The Motley Fool

Should you buy these 3 ultra-exciting ASX tech stocks?

While Australians can’t go to the ASX for the world’s biggest and best technology stocks such as Netflix or Google, it is still home to a number of young and exciting tech prospects that could generate enormous profits over the coming years.

The problem is, it can be difficult knowing which ones are worth your time and money, and which ones are either lacking promise or have simply become too expensive.

Here are three stocks generating plenty of hype amongst investors.

Martin Aircraft Company Ltd (ASX: MJP) listed on the ASX less than two months ago but has already caught the market’s attention. Within its first two weeks as a publicly listed company, the stock surged as much as 687.5% to $3.15, but has since come back down to earth to trade at 87.5 cents.

Martin Aircraft

Source: Martin Aircraft Company

Martin Aircraft is a New Zealand-based company that is striving to commercialise the Martin Jetpack from 2016 onwards. It expects to sell each unit for around US$200,000 (plus various customisations) with its first model being aimed towards rescue and emergency services.

Given the futuristic nature of Martin Aircraft’s business, it’s easy to see why the market became so excited over the stock early on. However, the company is not yet profitable (it hasn’t even made its first sale yet), while it must also overcome regulatory hurdles to ensure its products have a future. Although the stock has retreated considerably since its all-time high, investors might want to hold off from buying until the company’s future prospects become clearer.

Nearmap Ltd (ASX: NEA) is another exciting technology prospect, although unlike Martin Aircraft, it has already proven its worth. Nearmap provides ultra-high resolution photographs of towns and structures, which have proven useful across a multitude of industries.

Take the construction industry as a perfect example. By utilising Nearmap’s photographs, builders can show their clients ultra-clear updates on a build on the computer screen, reducing the need for field calls – thus saving both time and resources. The technology is becoming popular in Australia and Nearmap is already well advanced in its expansion into the much larger US market.

While that expansion will no doubt impact earnings growth in the near-term, it could provide enormous upside for investors willing to hold onto the stock for the long term. Shares sell at 56 cents, down from a 52-week high of 83.5 cents.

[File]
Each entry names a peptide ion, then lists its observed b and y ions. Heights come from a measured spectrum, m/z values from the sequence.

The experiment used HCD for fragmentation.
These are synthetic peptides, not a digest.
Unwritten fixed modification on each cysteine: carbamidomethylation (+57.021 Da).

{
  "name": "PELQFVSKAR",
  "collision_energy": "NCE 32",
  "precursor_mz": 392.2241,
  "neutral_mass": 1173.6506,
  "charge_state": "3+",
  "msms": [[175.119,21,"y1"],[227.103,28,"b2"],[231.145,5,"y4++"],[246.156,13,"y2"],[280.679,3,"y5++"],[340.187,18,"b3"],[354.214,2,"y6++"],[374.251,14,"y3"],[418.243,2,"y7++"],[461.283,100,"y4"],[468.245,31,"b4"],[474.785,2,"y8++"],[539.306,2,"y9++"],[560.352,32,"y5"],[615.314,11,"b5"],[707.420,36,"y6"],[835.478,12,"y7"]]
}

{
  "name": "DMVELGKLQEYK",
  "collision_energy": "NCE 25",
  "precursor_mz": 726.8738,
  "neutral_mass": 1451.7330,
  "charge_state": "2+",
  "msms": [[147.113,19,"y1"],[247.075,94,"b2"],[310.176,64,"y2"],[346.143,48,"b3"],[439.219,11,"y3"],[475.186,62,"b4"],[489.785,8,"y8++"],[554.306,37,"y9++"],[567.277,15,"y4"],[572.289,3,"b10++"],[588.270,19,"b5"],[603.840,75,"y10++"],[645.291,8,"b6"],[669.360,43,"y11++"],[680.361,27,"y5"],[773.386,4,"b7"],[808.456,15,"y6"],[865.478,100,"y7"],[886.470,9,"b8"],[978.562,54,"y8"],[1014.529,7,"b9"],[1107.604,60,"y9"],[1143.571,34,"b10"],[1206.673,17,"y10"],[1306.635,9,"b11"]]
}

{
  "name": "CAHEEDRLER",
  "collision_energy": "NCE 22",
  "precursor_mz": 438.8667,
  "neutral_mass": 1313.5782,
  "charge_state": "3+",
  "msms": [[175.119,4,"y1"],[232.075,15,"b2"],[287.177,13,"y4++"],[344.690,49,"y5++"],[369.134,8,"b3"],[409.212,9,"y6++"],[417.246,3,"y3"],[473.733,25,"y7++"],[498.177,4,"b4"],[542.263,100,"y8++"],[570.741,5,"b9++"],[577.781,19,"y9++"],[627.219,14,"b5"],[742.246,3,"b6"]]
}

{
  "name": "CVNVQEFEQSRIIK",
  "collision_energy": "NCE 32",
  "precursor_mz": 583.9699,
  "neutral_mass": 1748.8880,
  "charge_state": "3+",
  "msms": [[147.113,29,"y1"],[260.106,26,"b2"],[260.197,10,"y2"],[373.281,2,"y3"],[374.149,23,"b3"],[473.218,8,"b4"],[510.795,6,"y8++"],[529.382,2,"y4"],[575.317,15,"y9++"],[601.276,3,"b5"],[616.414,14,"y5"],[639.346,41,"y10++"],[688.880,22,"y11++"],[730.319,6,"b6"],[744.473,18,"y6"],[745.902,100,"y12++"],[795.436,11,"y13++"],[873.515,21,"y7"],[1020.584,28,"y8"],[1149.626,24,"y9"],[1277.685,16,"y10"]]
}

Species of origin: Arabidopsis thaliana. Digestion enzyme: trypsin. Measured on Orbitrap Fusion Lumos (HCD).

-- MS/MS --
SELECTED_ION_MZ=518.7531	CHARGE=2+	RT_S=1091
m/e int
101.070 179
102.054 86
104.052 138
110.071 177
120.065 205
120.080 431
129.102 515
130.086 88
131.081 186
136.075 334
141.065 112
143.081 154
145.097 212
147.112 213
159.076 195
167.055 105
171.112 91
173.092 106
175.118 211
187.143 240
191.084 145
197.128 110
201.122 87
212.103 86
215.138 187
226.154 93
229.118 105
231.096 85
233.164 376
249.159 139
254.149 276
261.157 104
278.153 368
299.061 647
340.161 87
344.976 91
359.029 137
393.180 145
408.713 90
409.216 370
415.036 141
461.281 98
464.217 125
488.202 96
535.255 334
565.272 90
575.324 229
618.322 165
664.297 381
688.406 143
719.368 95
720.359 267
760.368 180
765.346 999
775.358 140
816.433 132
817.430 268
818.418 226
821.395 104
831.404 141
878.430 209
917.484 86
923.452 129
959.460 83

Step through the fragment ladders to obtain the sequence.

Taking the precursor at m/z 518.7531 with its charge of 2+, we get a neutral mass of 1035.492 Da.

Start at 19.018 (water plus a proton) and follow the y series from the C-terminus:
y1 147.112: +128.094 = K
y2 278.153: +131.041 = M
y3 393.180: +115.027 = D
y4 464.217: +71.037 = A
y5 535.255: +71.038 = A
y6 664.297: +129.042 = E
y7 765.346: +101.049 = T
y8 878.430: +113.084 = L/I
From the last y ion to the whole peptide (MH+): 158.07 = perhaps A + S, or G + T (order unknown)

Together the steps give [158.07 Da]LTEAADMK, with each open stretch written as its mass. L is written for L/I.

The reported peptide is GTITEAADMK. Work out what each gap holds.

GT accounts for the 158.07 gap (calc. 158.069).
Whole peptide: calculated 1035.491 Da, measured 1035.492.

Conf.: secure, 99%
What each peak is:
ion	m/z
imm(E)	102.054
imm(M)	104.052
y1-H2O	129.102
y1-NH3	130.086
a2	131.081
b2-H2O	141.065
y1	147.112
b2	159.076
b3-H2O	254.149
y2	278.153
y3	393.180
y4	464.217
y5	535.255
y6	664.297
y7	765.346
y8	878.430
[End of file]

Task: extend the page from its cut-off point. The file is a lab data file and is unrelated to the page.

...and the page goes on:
Finally, although some investors have expressed concerns over the valuation of XERO FPO NZ (ASX: XRO), the accounting software provider still appears to be a solid investment prospect.

Xero

Source: Xero

Unlike rivals such as MYOB Group Ltd or Reckon Limited (ASX: RKN), the New Zealand-based Xero is yet to make a profit as it pumps more and more cash into its own development. The company focuses solely on cloud-based accounting software and is quickly stealing market share from its more established rivals – particularly in New Zealand and Australia.

With strong growth prospects globally, Xero could still generate significant returns for shareholders from its current price tag of $23.60. That’s down from an all-time high of close to $43 in March 2014.

5 stocks under $5

We hear it over and over from investors, "I wish I had bought Altium or Afterpay when they were first recommended by The Motley Fool. I'd be sitting on a gold mine!" And it's true.

And while Altium and Afterpay have had a good run, we think these 5 other stocks are screaming buys. And you can buy them now for less than $5 a share!

*Extreme Opportunities returns as of June 5th 2020

Motley Fool contributor Ryan Newman owns shares in Nearmap Ltd and XERO FPO NZ. The Motley Fool also owns shares in XERO FPO NZ. You can follow Ryan on Twitter @ASXvalueinvest.

We Fools may not all hold the same opinions, but we all believe that considering a diverse range of insights makes us better investors. The Motley Fool has a disclosure policy. This article contains general investment advice only (under AFSL 400691). Authorised by Bruce Jackson.

Related Articles...

Latest posts by Ryan Newman (see all)